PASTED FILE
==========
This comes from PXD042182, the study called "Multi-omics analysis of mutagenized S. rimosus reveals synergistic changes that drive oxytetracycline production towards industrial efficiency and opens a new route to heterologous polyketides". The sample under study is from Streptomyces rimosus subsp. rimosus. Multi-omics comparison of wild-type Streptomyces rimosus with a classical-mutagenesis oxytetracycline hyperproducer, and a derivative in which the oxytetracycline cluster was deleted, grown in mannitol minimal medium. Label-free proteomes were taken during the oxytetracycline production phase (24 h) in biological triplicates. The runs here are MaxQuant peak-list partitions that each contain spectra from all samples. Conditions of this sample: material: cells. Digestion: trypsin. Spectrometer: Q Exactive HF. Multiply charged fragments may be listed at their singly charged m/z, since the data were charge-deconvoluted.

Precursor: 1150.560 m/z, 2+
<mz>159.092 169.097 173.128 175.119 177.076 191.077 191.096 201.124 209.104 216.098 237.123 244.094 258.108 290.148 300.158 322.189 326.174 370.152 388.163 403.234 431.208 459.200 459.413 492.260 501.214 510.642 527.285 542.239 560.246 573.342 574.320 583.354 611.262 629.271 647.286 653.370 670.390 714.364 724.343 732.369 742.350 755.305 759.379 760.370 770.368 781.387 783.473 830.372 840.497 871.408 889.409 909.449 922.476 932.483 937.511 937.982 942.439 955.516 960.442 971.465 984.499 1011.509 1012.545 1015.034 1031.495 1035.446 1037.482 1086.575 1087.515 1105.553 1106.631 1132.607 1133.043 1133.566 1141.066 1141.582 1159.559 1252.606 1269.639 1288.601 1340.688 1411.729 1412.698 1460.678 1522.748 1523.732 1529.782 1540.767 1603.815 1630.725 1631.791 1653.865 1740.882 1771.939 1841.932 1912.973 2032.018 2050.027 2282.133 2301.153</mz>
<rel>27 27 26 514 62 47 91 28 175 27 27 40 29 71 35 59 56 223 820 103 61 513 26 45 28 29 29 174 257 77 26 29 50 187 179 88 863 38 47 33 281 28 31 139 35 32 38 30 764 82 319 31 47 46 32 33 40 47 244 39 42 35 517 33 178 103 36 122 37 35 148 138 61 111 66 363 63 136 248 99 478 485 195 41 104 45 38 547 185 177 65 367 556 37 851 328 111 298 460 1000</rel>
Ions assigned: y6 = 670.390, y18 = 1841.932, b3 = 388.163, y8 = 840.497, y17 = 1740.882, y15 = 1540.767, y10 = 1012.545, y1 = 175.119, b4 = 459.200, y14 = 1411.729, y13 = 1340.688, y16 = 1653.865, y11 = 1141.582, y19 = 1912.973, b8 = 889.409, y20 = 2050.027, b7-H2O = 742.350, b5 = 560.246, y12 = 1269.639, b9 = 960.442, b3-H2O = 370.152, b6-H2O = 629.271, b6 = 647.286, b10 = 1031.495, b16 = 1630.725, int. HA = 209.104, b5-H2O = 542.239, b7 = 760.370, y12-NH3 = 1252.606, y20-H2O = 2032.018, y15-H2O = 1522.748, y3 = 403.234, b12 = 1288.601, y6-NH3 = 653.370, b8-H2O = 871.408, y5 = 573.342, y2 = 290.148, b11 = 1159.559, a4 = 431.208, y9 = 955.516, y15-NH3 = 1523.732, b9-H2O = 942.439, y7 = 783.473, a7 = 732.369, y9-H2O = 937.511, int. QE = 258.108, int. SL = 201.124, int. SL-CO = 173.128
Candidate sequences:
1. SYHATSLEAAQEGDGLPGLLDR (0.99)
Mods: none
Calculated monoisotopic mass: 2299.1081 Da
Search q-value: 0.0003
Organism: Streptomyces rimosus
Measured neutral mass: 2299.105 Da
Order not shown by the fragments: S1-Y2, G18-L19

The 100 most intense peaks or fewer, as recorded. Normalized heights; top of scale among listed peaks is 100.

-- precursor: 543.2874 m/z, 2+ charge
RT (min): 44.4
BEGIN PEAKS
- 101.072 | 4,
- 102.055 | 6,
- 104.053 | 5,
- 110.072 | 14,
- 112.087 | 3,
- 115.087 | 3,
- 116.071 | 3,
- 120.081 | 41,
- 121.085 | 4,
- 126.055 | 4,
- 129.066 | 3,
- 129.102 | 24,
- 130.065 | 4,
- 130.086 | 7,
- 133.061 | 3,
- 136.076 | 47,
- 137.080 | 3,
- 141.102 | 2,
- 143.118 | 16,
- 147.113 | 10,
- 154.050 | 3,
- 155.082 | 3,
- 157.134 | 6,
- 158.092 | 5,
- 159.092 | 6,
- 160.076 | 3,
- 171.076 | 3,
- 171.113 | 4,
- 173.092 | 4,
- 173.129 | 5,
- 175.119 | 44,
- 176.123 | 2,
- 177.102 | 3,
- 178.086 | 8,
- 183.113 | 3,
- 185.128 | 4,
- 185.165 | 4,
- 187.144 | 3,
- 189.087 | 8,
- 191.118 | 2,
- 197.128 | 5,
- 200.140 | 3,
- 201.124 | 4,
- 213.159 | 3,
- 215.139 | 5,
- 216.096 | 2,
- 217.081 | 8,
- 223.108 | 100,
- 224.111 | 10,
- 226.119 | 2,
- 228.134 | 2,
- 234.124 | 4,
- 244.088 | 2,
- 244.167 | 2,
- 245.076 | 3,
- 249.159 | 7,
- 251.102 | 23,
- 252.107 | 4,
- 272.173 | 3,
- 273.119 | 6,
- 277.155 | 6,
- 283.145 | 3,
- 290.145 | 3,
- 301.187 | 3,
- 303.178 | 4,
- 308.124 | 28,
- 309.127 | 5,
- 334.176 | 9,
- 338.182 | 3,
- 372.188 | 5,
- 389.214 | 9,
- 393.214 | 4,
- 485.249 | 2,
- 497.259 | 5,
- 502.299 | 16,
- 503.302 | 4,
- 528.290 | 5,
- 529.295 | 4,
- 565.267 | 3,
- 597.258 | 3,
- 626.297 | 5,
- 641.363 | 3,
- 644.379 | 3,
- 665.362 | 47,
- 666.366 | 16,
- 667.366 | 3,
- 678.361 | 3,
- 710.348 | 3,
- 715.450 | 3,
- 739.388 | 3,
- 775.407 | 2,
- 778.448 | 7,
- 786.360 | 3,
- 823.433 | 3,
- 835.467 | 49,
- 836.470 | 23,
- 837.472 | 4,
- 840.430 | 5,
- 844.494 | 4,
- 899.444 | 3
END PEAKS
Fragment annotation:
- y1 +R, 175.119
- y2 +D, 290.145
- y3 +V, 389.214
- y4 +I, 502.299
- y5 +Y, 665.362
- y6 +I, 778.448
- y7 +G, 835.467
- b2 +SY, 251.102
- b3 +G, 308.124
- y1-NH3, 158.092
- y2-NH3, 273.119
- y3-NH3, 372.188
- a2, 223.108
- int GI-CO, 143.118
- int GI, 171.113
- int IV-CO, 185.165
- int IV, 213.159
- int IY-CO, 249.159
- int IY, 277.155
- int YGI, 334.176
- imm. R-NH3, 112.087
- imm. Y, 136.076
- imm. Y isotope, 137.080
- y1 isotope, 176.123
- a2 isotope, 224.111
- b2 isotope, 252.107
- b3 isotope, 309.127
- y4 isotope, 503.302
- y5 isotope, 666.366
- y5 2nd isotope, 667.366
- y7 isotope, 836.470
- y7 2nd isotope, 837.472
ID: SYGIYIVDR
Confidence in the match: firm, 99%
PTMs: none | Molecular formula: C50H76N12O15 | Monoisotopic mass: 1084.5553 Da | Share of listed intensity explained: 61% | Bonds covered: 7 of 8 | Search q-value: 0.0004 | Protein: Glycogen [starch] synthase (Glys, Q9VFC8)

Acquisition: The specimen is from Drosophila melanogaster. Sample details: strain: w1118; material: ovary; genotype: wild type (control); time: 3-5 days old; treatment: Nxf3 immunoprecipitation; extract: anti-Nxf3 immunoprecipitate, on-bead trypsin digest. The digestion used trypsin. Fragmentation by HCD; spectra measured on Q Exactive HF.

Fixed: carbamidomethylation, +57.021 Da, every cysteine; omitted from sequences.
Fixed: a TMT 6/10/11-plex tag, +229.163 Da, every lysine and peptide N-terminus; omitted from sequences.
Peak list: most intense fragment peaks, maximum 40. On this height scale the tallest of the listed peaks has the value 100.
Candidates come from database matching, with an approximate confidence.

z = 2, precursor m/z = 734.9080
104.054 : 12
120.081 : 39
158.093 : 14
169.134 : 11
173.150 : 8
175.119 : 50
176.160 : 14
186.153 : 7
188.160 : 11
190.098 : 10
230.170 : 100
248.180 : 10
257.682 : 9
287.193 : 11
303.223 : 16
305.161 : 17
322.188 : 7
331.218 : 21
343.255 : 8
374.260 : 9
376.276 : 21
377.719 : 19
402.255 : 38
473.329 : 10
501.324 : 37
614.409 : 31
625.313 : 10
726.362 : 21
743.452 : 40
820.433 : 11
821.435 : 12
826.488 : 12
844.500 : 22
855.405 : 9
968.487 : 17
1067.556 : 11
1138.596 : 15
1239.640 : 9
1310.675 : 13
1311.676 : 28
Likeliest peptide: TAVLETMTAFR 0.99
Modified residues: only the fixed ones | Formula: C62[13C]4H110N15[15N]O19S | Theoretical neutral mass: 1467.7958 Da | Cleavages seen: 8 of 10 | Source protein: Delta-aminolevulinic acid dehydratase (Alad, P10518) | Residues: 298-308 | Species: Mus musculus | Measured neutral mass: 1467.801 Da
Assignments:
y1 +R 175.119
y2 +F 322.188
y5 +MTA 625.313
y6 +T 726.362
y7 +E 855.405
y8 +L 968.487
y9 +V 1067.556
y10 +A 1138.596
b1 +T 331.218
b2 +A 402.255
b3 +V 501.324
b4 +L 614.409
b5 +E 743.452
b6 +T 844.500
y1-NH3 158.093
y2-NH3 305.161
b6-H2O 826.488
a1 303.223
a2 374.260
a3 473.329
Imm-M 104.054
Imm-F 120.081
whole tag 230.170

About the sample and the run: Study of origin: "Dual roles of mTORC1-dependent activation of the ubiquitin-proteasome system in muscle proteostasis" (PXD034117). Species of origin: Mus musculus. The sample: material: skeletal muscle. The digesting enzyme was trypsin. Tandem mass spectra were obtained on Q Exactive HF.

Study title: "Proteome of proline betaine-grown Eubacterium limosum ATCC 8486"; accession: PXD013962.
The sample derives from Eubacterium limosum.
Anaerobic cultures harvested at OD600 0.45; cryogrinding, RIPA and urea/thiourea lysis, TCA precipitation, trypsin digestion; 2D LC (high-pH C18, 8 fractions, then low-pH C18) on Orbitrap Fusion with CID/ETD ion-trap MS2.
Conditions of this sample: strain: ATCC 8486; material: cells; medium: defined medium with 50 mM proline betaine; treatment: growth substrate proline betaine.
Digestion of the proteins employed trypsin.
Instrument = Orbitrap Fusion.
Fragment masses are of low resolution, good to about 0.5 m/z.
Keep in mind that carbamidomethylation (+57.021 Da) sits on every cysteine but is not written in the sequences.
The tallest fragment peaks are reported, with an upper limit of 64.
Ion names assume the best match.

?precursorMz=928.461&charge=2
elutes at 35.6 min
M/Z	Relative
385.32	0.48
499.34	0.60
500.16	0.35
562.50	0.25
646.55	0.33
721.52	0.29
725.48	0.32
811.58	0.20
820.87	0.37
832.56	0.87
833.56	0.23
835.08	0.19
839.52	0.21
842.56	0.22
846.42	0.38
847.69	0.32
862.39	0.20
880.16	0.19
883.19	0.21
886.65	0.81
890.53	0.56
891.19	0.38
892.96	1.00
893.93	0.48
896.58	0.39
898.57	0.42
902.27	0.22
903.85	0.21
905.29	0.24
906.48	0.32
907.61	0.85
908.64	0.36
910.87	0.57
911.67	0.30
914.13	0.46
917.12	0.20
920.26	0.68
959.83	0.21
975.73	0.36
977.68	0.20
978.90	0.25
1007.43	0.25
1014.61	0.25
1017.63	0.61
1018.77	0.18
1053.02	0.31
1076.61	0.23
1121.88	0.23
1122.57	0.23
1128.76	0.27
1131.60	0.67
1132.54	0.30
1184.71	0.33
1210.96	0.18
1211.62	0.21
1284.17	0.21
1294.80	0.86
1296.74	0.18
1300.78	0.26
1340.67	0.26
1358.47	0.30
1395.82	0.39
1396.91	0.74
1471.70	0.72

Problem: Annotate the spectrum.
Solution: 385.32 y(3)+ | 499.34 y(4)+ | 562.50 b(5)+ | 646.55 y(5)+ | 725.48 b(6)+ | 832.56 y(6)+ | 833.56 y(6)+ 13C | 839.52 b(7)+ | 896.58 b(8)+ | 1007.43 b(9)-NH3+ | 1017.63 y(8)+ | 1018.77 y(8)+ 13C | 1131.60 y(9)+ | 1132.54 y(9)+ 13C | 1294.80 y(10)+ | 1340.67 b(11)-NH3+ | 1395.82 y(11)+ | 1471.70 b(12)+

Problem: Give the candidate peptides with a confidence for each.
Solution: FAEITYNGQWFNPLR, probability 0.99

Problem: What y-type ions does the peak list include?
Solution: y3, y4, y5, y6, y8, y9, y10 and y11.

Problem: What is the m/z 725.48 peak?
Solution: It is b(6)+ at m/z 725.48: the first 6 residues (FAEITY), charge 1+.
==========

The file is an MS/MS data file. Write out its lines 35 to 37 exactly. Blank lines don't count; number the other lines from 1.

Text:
- 141.102 | 2,
- 143.118 | 16,
- 147.113 | 10,